By John Pierce
Ink got into my blood later than most who work in journalism. It was an unplanned, unanticipated second-career move — and it came at the beginning of unprecedented changes in communication technology.
Even using the word “ink” to describe the business is a bit archaic — since so much information now flows electronically. But even that shift is uncertain and incomplete.
All who work in journalism/communications are having the same conversations about how to best deliver their products — with enough revenue streams to keep the delivery going.
The questions are more plentiful than the answers.
Interestingly, and perhaps ironically, my friend and colleague Bruce Gourley — an Internet entrepreneur — has warned about giving up on print too quickly. He believes our mixed use of print and web is a good current course.
However, our conversations continue as we look at ways to use various media forms more effectively. Discussions about apps, digital downloads, pay walls, etc. have no immediate end in sight. But I find these conversations to be helpful, stimulating, and full of potential rather than fear.
Through some creativity, the superb cooperation among staff and directors, and the generosity of supporters, we have increased our print circulation significantly over the past year at the same time we are exploring new digital products and publishing books using the latest technology.
There are moments, however, when I think it would have been fun to work in the news business when ink-on-newsprint ruled the information world: digging up a story and bringing it to life just in time to hit a dark, dew-covered front porch or to be waved above-head by an earnest young paperboy standing on a busy afternoon street corner.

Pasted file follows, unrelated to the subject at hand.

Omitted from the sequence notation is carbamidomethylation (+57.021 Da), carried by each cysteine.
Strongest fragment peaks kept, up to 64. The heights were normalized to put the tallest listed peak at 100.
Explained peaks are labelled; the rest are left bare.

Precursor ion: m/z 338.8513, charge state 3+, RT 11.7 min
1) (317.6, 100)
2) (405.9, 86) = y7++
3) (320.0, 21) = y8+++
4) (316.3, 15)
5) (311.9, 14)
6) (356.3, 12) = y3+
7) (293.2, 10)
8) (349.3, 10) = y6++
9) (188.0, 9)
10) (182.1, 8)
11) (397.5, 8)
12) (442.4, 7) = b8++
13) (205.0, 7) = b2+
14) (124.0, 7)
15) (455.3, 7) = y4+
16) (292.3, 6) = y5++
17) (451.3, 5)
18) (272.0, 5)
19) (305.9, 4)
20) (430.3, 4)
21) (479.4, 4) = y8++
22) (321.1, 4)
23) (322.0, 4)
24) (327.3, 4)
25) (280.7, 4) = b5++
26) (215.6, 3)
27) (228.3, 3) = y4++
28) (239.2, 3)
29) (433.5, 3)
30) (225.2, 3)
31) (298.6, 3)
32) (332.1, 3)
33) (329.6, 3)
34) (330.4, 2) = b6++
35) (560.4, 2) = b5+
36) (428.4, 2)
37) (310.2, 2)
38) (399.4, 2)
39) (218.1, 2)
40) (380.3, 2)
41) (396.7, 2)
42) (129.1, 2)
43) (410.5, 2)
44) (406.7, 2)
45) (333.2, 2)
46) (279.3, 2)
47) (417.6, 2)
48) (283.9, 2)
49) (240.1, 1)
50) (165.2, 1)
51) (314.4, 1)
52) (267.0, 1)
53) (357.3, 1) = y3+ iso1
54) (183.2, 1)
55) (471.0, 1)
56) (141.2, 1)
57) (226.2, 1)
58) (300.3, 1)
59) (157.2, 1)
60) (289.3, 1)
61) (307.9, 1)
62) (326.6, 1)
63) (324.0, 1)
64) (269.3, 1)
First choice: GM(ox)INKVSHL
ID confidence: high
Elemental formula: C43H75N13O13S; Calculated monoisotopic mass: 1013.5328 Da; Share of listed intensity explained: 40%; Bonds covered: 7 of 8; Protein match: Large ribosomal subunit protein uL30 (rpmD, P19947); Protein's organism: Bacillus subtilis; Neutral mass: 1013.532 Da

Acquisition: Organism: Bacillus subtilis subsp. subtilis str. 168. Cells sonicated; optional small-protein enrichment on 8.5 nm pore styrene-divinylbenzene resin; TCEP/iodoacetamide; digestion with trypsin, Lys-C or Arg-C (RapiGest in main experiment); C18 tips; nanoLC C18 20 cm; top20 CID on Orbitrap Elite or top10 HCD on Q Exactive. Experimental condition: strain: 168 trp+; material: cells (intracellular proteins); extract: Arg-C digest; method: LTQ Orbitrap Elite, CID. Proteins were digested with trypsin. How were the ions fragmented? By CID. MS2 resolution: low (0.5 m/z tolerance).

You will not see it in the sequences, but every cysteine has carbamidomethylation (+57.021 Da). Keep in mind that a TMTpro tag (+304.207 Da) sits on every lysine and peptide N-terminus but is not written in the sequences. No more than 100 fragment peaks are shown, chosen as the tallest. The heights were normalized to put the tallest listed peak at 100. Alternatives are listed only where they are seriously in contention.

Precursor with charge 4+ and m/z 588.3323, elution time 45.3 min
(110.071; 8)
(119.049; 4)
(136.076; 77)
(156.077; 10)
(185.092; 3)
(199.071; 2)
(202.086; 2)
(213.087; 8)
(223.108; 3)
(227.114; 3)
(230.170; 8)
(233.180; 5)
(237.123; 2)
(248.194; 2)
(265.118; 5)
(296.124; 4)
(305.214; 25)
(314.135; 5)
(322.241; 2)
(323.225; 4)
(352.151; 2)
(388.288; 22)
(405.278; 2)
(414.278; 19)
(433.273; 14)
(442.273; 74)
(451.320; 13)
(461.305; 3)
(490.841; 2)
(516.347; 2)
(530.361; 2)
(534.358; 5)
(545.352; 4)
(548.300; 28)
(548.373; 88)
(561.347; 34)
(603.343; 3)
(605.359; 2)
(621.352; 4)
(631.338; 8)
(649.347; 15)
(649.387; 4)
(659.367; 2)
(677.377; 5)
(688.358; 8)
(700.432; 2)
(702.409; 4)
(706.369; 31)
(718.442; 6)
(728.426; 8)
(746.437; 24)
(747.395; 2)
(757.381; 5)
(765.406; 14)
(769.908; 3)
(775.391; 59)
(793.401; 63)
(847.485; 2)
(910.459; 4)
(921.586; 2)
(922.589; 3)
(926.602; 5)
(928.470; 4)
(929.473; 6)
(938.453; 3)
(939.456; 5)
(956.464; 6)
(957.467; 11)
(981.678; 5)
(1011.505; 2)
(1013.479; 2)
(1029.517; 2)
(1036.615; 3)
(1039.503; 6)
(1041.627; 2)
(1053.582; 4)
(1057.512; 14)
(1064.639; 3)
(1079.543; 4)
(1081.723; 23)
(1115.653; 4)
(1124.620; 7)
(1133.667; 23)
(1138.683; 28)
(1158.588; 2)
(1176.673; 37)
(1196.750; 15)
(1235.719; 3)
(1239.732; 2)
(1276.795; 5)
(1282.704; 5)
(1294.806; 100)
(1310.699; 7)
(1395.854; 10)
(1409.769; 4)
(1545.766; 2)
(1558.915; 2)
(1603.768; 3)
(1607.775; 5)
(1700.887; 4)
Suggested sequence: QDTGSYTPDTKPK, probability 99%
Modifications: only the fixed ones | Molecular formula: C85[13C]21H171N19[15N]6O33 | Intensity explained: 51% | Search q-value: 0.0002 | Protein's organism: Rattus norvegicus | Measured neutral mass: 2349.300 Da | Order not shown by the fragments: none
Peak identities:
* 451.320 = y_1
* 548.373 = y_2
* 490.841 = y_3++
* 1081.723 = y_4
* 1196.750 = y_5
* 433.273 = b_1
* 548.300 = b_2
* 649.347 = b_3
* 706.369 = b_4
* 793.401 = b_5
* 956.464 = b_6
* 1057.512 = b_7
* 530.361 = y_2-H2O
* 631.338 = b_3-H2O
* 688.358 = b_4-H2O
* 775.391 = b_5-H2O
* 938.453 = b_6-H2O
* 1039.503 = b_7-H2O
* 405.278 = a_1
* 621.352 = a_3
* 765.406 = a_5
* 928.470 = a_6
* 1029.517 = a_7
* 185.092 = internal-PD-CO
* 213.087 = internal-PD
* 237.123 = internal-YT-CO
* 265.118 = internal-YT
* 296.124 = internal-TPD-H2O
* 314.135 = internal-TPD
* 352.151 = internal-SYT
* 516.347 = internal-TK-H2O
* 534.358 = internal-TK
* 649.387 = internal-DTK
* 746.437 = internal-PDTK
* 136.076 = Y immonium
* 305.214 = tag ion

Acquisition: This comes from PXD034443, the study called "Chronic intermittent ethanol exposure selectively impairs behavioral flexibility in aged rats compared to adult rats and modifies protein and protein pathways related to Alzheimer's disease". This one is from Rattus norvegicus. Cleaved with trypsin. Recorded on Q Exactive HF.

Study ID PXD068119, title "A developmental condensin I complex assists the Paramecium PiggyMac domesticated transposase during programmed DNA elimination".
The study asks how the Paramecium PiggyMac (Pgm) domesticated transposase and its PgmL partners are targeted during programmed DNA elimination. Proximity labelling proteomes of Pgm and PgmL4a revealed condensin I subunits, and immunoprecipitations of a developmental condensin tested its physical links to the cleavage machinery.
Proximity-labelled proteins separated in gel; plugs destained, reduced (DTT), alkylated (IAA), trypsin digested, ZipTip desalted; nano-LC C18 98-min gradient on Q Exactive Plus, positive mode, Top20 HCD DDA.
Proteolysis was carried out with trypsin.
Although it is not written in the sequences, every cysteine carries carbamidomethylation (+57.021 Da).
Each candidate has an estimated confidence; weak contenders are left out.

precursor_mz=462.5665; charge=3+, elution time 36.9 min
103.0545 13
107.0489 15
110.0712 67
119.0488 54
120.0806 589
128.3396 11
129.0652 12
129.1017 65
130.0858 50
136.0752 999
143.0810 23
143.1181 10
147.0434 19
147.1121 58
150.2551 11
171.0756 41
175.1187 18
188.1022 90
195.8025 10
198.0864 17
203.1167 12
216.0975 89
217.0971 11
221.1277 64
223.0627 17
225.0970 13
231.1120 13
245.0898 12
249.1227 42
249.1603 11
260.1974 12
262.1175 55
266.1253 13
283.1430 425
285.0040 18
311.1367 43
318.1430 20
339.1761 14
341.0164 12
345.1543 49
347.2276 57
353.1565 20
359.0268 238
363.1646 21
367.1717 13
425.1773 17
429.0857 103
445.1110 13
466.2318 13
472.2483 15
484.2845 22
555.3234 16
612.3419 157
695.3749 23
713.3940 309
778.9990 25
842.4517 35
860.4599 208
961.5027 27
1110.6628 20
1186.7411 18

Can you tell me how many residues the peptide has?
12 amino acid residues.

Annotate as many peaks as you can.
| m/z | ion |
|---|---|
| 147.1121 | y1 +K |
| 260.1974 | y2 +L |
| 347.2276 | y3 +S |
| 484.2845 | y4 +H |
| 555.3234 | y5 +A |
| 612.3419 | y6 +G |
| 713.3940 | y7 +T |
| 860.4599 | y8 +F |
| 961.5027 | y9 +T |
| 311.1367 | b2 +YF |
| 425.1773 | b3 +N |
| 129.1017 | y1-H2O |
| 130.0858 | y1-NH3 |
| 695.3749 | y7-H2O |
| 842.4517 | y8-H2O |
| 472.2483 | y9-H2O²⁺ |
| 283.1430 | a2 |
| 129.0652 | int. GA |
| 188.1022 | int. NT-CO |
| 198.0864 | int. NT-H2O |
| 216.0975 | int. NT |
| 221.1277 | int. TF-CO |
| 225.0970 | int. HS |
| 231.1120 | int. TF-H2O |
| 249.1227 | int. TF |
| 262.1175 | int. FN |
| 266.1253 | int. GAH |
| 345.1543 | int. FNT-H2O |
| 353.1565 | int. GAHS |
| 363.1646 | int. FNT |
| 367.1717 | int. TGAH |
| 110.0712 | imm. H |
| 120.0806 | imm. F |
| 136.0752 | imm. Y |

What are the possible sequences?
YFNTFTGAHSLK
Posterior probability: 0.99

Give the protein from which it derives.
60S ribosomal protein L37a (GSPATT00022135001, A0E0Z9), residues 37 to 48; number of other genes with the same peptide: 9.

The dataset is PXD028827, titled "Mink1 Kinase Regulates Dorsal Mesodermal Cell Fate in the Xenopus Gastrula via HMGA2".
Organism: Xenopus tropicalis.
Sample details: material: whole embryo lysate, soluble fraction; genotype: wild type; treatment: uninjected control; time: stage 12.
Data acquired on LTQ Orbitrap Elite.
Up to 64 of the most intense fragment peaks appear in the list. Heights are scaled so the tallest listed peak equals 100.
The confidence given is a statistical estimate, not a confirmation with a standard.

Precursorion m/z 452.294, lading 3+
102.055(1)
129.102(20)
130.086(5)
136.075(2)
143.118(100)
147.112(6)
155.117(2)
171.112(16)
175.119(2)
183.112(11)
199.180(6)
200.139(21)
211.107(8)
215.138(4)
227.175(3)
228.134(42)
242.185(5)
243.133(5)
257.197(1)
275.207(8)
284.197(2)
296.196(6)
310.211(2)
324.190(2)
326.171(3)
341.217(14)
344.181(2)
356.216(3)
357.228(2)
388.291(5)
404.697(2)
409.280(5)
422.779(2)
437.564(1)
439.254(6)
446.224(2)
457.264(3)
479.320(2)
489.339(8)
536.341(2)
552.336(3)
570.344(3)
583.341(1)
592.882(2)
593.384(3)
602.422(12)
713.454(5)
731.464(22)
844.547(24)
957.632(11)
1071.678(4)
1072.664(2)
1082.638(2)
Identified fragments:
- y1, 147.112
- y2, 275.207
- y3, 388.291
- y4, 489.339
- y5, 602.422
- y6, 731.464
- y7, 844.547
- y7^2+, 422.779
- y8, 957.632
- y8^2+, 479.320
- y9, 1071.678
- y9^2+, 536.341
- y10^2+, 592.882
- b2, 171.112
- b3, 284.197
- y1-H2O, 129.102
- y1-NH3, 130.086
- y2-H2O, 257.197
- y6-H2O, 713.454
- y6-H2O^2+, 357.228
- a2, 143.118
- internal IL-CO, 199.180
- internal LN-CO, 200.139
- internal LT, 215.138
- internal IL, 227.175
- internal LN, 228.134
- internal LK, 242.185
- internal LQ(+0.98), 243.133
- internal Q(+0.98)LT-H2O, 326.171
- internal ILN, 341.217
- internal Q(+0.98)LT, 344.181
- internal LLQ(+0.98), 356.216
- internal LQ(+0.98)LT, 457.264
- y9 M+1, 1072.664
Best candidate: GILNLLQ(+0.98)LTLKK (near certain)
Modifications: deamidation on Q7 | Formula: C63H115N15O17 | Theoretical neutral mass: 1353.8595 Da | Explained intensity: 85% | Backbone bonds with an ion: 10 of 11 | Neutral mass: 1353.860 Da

That thought came to mind recently when climbing around the northern end of Lookout Mountain that overlooks Chattanooga. Tucked just below the wider expanses of Point Park (part of the national military park) is the easy-to-miss Ochs Museum.
This simple stone structure offers a good view of the turning Tennessee River at what’s known as Moccasin Bend — because it’s shaped like a foot or shoe. Inside are some photos from the years following the clash of Union and Confederate soldiers there.
The name Ochs can be seen on a highway leading up the mountain as well as the ornate synagogue in Chattanooga. But it is not widely known — unless you’re digging into some newspaper history.
Adolph Ochs (1858-1935), a son of German Jewish immigrants, went from selling newspapers on the streets of Knoxville, Tenn., to owning the New York Times — turning it from a failing publication to one of great prominence.
Before moving to Manhattan and borrowing the money to buy the paper in 1896, he made his mark in Chattanooga. At the young age of 19, he took on the then-heavy debt of $250 to buy a controlling interest in The Chattanooga Times. As publisher, he turned around that failing enterprise as well — with hard work, ingenuity and a willingness to engage the communities that would form the larger readership.
There are tools of the trade now that would have caused Mr. Ochs to marvel — from digital photography to Google. While I would not want to give them up, there is something compelling, if only nostalgic, about the newspaper days of old.
So while I post this blog on the Internet — for free:) — my mind takes me to a time when knowledge was connected to smudged fingers. Makes me want to put a little card that says “Press” in my Fedora — if I had one of those as well.
Executive editor / publisher at Good Faith Media.